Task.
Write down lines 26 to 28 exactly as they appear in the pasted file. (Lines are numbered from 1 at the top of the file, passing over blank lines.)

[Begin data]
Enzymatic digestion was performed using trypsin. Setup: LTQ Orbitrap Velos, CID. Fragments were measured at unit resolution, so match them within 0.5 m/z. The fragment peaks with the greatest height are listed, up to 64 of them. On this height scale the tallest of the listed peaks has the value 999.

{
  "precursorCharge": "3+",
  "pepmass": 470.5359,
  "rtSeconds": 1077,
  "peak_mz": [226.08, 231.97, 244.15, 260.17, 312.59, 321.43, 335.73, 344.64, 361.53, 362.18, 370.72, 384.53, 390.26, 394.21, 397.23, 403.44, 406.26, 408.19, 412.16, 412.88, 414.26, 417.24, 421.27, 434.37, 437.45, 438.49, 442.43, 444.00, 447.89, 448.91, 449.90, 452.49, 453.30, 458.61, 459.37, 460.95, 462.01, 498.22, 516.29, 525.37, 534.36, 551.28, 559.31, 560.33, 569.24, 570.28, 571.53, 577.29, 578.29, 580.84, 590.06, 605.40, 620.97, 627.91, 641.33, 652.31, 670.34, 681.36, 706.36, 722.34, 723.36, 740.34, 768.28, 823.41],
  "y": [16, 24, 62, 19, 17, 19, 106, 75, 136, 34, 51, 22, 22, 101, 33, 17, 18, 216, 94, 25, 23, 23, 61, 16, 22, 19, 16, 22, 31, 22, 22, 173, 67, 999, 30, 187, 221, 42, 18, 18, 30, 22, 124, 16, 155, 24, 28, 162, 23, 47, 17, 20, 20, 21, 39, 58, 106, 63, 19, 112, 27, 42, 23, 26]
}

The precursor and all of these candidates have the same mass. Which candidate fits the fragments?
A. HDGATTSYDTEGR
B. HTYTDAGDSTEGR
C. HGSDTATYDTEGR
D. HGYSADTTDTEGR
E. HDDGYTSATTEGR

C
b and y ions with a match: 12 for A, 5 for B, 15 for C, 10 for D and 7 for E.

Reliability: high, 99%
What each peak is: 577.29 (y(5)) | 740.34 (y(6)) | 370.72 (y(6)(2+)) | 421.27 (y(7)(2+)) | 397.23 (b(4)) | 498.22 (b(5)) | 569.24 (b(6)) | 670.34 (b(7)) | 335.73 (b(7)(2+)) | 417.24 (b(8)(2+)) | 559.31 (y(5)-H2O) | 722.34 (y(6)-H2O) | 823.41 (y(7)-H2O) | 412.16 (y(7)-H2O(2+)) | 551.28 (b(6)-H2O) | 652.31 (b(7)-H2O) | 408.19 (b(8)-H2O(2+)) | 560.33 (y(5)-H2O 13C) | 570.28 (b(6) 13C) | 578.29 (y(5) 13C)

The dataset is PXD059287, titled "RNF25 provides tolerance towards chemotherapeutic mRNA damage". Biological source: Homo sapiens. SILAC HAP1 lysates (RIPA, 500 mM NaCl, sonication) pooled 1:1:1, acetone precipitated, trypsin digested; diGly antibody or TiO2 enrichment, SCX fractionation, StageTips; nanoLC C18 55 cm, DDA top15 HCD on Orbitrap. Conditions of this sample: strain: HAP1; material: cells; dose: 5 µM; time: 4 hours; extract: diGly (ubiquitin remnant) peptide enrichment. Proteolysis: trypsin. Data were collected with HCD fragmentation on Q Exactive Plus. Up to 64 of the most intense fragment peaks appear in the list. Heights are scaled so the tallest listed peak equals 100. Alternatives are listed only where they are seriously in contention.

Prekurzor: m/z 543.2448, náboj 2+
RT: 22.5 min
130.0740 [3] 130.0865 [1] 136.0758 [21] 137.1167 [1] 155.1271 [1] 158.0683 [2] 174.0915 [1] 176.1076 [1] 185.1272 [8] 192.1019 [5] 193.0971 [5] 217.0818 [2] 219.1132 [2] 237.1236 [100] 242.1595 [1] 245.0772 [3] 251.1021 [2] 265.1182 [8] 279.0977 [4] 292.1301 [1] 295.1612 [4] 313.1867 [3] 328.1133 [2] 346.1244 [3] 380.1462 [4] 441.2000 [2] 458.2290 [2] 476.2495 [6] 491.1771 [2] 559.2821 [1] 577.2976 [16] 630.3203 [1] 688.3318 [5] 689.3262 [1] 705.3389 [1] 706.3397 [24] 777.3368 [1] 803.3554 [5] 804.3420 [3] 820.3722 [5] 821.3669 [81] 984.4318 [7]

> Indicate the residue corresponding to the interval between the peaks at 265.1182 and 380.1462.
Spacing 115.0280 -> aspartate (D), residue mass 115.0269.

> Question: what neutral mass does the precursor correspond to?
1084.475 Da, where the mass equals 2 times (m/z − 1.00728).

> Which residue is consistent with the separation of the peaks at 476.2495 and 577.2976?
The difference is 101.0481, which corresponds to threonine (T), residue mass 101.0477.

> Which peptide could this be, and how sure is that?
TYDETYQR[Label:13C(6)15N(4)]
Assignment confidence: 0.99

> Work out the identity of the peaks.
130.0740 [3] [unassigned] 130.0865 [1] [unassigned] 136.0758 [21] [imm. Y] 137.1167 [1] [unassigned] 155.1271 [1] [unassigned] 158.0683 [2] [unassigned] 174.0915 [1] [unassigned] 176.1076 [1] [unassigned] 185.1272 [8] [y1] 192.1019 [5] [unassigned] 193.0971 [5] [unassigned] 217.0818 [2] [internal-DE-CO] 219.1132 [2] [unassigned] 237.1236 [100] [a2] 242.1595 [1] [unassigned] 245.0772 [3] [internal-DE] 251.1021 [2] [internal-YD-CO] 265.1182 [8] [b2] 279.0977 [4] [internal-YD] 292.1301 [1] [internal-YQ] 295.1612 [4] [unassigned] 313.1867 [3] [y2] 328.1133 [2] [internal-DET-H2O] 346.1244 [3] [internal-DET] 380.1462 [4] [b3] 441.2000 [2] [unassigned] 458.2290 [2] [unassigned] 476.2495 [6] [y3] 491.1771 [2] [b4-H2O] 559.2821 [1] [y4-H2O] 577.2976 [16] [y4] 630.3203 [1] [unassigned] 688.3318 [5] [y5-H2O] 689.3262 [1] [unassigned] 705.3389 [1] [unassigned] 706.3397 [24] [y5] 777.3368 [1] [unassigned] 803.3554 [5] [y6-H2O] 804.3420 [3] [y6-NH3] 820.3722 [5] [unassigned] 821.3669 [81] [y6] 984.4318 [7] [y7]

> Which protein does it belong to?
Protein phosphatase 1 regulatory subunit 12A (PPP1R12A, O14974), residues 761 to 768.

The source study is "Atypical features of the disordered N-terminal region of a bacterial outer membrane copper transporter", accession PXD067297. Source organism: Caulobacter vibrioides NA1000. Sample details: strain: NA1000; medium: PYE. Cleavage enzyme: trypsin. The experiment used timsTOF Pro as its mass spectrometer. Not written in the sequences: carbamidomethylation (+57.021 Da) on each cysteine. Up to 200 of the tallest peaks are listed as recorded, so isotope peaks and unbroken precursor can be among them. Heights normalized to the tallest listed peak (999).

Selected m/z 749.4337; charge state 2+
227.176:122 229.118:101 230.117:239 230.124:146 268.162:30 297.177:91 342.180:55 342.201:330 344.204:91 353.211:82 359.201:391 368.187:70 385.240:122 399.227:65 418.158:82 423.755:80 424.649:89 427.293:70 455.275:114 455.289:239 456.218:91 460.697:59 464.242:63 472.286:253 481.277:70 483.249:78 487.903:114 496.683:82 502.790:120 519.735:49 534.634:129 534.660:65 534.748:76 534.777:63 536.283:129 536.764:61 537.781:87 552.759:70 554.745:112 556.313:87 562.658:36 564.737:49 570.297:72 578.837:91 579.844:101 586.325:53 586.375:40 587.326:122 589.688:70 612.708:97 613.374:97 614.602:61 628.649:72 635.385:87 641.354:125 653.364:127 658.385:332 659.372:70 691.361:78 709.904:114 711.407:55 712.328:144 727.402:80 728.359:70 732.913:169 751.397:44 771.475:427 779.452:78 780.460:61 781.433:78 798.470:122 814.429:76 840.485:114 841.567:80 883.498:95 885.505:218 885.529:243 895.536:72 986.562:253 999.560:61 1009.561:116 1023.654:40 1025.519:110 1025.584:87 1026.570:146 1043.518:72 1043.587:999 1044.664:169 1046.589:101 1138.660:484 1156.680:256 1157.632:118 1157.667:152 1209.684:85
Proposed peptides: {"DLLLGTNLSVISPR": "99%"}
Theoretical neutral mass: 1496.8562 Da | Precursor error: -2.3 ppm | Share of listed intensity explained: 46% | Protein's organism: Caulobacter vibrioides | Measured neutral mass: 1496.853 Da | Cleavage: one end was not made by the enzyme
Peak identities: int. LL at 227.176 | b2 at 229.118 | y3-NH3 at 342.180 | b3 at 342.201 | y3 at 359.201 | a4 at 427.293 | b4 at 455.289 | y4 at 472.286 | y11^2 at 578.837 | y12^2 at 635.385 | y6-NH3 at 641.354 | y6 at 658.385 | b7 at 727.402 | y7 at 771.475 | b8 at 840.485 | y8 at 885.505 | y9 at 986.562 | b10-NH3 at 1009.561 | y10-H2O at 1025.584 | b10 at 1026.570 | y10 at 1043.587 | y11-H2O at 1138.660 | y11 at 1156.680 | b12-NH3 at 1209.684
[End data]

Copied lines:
1084.475 Da, where the mass equals 2 times (m/z − 1.00728).

> Which residue is consistent with the separation of the peaks at 476.2495 and 577.2976?
The difference is 101.0481, which corresponds to threonine (T), residue mass 101.0477.